Environmental Due Diligence
Our consultants have vast experience in Environmental Due Diligence (EDD), and are able to offer this service varying upon the type of transaction, and environmental risk of the property/facility.
Types of Environmental Due Diligence
Types of due diligence include Phase I Environment Site Assessment (ESA) and Phase II ESA.
- Phase I ESA conducted in accordance with the ASTM Standard assesses the property for the presence or potential presence of environmental contamination. It involves evaluating the current and historical uses of the property in an effort to identify recognized environmental conditions.
- A Phase II ESA often involves the collection and analysis of soil and/or groundwater samples from the highest risk areas of the property to determine if contamination is present and if it is, is it present at concentrations that present environmental or health risks.
Environmental Due Diligence (EDD) is a comprehensive investigation historical use of the property to prevent future liability for existing environment contamination.
Environmental Site Assessment
Prior to the purchase or occupancy of a property, the purchaser or future tenant has the option to complete a Phase I ESA to investigate the current and historical use of that property, intended to reduce, but not eliminate, uncertainty regarding the potential contamination in connection with the subject property. It is a good idea to complete environmental due diligence to prevent future liability for existing contamination on the property by conducting a Phase II ESA. If a Phase II ESA determines that contaminants are not present or does not exceed regulatory criteria, a report is issued, and the purchaser’s environmental due diligence is complete. If the contamination is above this criteria, we can offer solutions on remediation of the asset.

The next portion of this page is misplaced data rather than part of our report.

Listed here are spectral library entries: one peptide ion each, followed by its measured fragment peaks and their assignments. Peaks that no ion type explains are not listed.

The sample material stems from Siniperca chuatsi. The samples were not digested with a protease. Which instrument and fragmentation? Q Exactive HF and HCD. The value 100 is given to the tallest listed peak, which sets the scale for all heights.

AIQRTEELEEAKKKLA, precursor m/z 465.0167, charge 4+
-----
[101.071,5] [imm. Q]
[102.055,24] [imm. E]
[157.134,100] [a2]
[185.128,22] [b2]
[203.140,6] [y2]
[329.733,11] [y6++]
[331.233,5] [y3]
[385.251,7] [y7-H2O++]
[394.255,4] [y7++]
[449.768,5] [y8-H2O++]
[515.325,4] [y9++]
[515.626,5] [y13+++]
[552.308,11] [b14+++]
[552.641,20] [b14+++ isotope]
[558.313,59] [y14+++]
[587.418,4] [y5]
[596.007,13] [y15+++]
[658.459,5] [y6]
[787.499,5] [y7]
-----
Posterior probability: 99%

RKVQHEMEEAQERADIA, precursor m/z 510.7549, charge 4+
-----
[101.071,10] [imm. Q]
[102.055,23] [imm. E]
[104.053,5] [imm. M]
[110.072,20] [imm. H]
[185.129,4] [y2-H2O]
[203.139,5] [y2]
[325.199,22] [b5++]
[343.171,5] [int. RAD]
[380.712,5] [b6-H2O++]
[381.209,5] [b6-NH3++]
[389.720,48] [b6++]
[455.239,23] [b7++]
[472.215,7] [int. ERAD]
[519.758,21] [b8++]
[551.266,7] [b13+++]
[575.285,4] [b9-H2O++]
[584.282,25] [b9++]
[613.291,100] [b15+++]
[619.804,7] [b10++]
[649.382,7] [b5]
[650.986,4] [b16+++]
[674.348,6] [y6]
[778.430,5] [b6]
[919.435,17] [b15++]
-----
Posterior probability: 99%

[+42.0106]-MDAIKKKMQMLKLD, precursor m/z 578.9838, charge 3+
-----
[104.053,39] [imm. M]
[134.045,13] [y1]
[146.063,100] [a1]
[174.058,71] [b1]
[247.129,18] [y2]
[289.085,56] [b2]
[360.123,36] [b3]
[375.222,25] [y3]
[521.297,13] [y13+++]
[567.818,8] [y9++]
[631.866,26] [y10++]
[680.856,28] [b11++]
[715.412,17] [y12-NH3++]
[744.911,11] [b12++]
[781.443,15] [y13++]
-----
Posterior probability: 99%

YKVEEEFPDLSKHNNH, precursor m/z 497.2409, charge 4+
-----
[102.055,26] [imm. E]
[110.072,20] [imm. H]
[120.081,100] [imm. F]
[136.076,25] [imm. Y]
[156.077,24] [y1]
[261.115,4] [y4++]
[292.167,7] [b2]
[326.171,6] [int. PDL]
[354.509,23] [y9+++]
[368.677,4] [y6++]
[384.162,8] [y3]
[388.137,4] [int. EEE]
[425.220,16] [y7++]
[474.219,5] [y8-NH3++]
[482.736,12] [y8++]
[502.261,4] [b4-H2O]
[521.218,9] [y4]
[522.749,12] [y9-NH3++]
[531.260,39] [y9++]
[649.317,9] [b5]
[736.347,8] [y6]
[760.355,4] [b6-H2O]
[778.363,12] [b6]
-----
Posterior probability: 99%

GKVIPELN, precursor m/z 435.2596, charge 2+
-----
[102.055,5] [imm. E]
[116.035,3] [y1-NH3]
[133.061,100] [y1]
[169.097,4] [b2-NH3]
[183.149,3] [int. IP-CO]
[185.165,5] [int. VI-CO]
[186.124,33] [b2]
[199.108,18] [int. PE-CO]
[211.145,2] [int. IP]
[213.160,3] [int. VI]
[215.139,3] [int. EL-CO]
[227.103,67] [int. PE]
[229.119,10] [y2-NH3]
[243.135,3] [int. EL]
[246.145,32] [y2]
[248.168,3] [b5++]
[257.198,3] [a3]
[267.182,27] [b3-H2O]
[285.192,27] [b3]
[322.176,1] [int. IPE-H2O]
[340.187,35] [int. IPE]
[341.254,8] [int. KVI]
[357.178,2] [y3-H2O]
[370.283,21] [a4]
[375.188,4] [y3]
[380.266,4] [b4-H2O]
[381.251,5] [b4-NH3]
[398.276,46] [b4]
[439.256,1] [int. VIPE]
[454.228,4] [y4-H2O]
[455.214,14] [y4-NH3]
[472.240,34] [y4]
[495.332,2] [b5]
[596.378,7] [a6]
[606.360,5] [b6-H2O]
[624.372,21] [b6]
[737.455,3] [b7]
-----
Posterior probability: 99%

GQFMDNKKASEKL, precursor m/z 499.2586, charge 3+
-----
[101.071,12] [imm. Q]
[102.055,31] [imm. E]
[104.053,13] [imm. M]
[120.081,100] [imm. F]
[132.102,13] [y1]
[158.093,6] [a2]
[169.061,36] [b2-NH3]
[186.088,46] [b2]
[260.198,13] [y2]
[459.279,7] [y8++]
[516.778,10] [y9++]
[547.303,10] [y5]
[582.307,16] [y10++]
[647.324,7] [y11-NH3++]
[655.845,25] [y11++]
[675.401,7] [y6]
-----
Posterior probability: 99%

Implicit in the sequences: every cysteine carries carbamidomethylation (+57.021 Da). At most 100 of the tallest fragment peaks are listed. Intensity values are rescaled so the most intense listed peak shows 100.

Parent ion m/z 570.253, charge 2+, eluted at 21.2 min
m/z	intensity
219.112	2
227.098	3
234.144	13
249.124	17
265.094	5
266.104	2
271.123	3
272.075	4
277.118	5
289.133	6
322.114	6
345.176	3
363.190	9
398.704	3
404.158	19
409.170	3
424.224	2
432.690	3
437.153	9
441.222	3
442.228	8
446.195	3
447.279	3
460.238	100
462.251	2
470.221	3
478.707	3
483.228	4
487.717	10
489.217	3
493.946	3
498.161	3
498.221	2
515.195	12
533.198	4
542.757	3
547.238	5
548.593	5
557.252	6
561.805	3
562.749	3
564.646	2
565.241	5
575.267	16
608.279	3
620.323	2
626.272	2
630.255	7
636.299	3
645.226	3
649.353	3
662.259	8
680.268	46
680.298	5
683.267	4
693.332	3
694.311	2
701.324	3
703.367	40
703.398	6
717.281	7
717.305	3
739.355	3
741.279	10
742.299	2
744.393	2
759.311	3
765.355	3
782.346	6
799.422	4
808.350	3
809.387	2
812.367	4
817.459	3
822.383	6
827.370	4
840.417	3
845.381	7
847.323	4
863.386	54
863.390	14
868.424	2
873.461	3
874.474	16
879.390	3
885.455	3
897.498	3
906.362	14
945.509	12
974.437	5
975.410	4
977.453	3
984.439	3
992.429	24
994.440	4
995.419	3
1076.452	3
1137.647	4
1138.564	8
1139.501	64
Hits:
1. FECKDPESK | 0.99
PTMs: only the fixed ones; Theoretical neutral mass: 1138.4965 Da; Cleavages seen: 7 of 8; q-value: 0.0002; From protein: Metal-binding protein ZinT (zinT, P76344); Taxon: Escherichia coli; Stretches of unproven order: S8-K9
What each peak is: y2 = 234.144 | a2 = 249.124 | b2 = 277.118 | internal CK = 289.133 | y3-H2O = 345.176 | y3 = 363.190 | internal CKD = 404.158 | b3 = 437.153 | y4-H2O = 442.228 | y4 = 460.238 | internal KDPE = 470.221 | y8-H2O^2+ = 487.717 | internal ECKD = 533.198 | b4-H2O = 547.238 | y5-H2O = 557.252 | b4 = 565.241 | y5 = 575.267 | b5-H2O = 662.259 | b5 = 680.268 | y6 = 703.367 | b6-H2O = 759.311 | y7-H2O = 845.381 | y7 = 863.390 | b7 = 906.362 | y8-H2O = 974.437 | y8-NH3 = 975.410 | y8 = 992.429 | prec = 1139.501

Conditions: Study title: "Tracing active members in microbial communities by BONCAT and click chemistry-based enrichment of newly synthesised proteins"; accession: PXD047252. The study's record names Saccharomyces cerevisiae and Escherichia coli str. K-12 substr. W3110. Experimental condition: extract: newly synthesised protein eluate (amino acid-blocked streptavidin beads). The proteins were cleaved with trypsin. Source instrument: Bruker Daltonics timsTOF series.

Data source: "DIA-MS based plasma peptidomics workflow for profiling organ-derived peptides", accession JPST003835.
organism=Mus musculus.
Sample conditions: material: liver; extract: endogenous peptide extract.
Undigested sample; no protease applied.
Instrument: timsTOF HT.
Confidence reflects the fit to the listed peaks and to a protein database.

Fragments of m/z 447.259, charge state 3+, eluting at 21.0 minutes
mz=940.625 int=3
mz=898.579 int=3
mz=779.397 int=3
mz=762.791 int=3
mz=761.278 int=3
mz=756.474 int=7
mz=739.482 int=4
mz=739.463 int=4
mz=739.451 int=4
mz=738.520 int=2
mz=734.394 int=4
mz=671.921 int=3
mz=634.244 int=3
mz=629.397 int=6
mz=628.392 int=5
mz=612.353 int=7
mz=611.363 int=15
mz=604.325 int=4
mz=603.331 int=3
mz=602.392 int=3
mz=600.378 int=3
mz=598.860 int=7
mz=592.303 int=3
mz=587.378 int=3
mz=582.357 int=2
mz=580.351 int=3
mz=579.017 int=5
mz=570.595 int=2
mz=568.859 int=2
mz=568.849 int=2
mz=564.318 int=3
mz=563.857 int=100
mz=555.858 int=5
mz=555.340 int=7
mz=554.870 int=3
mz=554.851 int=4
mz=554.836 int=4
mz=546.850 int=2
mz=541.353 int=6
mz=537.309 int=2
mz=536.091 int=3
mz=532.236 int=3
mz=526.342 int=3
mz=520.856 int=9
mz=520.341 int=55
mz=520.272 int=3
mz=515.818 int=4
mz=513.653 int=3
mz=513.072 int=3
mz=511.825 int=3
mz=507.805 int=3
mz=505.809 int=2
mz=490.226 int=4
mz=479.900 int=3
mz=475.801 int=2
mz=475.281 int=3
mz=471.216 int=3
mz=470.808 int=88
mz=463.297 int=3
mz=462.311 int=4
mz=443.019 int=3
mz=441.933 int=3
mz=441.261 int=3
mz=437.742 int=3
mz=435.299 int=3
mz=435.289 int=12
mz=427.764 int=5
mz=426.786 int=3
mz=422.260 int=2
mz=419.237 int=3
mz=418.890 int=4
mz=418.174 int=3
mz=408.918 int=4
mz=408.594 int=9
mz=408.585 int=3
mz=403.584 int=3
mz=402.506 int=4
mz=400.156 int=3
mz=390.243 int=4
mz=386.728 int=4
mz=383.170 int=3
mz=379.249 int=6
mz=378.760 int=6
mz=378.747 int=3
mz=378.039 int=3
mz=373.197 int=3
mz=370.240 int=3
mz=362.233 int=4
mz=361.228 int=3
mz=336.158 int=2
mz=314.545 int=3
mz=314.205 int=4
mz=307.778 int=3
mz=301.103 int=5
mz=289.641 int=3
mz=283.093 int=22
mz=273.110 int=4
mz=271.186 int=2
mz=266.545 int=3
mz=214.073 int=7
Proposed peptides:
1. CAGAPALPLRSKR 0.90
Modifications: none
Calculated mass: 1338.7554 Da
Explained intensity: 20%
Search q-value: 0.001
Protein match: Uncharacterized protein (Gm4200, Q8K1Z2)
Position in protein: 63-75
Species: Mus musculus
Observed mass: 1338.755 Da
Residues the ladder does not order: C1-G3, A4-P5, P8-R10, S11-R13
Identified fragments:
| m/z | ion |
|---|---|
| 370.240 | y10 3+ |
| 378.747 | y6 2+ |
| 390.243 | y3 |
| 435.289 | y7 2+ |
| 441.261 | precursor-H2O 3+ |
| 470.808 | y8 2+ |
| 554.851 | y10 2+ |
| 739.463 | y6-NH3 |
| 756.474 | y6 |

Environmental Site Assessment helps determine the future cost of remediation of the property/facility in case contamination is present. The purchaser can pay for the remediation of the property or negotiate these costs with the seller. The purchaser can then purchase the property and assume liability for the existing contamination or decide not to purchase the property, if the above options are not financially viable for the transaction.
Environmental Site Assessment in Malaysia is currently regulated under the Contaminated Land Guidelines 2009. This regulation is expected to become law very soon. The Contaminated Land Act then puts the responsibility of remediation of a contaminated property on the owner of the property when a property is sold or in the case of an industrial facility, when it is divested.